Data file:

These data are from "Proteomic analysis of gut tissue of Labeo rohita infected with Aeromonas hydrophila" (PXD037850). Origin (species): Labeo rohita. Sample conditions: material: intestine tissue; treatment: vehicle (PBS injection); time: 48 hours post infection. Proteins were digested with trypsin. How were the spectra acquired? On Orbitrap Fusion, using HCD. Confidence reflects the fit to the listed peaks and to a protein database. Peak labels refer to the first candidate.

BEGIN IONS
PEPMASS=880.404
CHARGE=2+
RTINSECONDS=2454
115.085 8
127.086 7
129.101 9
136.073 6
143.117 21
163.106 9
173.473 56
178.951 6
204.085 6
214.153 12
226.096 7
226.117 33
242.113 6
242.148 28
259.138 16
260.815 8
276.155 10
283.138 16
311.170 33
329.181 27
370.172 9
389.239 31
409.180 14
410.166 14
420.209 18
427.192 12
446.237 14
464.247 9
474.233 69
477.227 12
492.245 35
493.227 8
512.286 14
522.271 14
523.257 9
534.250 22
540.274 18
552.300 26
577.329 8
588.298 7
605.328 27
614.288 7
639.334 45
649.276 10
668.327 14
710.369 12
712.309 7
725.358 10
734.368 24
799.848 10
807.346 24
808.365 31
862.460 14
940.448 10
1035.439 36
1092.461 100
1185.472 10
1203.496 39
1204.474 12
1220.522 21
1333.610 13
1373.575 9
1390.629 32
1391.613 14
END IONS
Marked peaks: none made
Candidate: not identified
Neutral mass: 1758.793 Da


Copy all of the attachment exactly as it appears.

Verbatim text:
These data are from "Proteomic analysis of gut tissue of Labeo rohita infected with Aeromonas hydrophila" (PXD037850). Origin (species): Labeo rohita. Sample conditions: material: intestine tissue; treatment: vehicle (PBS injection); time: 48 hours post infection. Proteins were digested with trypsin. How were the spectra acquired? On Orbitrap Fusion, using HCD. Confidence reflects the fit to the listed peaks and to a protein database. Peak labels refer to the first candidate.

BEGIN IONS
PEPMASS=880.404
CHARGE=2+
RTINSECONDS=2454
115.085 8
127.086 7
129.101 9
136.073 6
143.117 21
163.106 9
173.473 56
178.951 6
204.085 6
214.153 12
226.096 7
226.117 33
242.113 6
242.148 28
259.138 16
260.815 8
276.155 10
283.138 16
311.170 33
329.181 27
370.172 9
389.239 31
409.180 14
410.166 14
420.209 18
427.192 12
446.237 14
464.247 9
474.233 69
477.227 12
492.245 35
493.227 8
512.286 14
522.271 14
523.257 9
534.250 22
540.274 18
552.300 26
577.329 8
588.298 7
605.328 27
614.288 7
639.334 45
649.276 10
668.327 14
710.369 12
712.309 7
725.358 10
734.368 24
799.848 10
807.346 24
808.365 31
862.460 14
940.448 10
1035.439 36
1092.461 100
1185.472 10
1203.496 39
1204.474 12
1220.522 21
1333.610 13
1373.575 9
1390.629 32
1391.613 14
END IONS
Marked peaks: none made
Candidate: not identified
Neutral mass: 1758.793 Da